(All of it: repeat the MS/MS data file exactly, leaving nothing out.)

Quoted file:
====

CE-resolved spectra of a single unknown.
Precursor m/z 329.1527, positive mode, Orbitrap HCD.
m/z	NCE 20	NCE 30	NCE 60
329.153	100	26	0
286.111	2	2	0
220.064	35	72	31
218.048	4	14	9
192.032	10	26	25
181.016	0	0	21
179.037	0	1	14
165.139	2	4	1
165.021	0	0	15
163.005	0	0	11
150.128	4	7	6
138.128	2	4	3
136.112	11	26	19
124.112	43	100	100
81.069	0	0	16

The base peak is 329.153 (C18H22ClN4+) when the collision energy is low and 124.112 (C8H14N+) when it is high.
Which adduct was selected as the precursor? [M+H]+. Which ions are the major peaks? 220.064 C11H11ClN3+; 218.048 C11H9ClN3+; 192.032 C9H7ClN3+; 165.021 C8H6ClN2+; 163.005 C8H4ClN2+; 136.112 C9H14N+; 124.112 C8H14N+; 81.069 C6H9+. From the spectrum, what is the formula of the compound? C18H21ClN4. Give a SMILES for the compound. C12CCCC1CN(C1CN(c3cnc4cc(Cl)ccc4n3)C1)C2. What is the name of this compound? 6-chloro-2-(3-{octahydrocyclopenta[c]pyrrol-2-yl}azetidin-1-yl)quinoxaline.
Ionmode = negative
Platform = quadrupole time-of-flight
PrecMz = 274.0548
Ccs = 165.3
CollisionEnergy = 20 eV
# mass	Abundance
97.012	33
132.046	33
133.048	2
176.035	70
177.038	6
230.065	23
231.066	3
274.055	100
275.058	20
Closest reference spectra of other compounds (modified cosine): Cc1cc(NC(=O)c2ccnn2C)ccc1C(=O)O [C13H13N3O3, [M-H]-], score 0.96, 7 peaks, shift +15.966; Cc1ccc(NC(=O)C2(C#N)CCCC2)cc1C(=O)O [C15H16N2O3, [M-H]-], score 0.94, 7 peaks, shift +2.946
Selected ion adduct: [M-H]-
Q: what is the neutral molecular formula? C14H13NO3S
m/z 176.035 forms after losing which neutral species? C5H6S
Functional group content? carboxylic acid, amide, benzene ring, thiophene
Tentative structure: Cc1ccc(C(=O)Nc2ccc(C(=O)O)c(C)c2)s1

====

CE-resolved spectra of a single unknown.
Precursor m/z 329.1527, positive mode, Orbitrap HCD.
m/z	NCE 20	NCE 30	NCE 60
329.153	100	26	0
286.111	2	2	0
220.064	35	72	31
218.048	4	14	9
192.032	10	26	25
181.016	0	0	21
179.037	0	1	14
165.139	2	4	1
165.021	0	0	15
163.005	0	0	11
150.128	4	7	6
138.128	2	4	3
136.112	11	26	19
124.112	43	100	100
81.069	0	0	16

The base peak is 329.153 (C18H22ClN4+) when the collision energy is low and 124.112 (C8H14N+) when it is high.
Which adduct was selected as the precursor? [M+H]+. Which ions are the major peaks? 220.064 C11H11ClN3+; 218.048 C11H9ClN3+; 192.032 C9H7ClN3+; 165.021 C8H6ClN2+; 163.005 C8H4ClN2+; 136.112 C9H14N+; 124.112 C8H14N+; 81.069 C6H9+. From the spectrum, what is the formula of the compound? C18H21ClN4. Give a SMILES for the compound. C12CCCC1CN(C1CN(c3cnc4cc(Cl)ccc4n3)C1)C2. What is the name of this compound? 6-chloro-2-(3-{octahydrocyclopenta[c]pyrrol-2-yl}azetidin-1-yl)quinoxaline.
Ionmode = negative
Platform = quadrupole time-of-flight
PrecMz = 274.0548
Ccs = 165.3
CollisionEnergy = 20 eV
# mass	Abundance
97.012	33
132.046	33
133.048	2
176.035	70
177.038	6
230.065	23
231.066	3
274.055	100
275.058	20
Closest reference spectra of other compounds (modified cosine): Cc1cc(NC(=O)c2ccnn2C)ccc1C(=O)O [C13H13N3O3, [M-H]-], score 0.96, 7 peaks, shift +15.966; Cc1ccc(NC(=O)C2(C#N)CCCC2)cc1C(=O)O [C15H16N2O3, [M-H]-], score 0.94, 7 peaks, shift +2.946
Selected ion adduct: [M-H]-
Q: what is the neutral molecular formula? C14H13NO3S
m/z 176.035 forms after losing which neutral species? C5H6S
Functional group content? carboxylic acid, amide, benzene ring, thiophene
Tentative structure: Cc1ccc(C(=O)Nc2ccc(C(=O)O)c(C)c2)s1